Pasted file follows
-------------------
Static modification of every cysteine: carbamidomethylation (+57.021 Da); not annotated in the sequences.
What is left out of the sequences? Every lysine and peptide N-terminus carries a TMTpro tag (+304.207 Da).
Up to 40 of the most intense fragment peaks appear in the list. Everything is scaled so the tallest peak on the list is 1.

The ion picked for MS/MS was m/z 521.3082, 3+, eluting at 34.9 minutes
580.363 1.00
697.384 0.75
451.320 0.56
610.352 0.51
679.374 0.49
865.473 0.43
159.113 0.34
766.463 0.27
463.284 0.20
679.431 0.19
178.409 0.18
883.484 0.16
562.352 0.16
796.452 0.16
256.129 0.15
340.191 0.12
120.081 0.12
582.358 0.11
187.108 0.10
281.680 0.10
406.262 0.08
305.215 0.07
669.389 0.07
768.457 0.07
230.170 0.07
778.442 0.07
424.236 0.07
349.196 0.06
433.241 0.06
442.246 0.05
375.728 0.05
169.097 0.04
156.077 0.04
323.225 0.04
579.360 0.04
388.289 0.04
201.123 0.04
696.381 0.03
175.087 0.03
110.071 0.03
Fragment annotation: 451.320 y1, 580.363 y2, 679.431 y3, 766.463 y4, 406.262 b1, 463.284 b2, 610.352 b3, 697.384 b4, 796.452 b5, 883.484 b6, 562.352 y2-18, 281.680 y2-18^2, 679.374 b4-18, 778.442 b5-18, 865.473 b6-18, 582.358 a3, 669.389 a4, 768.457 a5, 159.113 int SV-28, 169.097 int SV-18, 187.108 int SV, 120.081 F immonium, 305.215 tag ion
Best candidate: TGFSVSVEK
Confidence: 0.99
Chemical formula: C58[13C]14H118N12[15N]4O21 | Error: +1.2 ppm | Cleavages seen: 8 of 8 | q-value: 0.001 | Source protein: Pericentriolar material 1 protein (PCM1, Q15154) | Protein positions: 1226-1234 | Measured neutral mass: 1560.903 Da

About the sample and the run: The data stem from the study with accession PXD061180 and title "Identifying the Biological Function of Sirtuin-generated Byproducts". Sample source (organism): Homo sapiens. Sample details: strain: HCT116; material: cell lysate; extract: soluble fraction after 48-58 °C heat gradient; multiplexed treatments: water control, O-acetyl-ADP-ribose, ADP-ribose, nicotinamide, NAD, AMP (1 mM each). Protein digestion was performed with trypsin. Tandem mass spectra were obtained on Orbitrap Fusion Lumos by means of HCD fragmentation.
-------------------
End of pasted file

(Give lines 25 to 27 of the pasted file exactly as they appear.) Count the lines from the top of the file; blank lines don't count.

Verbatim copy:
406.262 0.08
305.215 0.07
669.389 0.07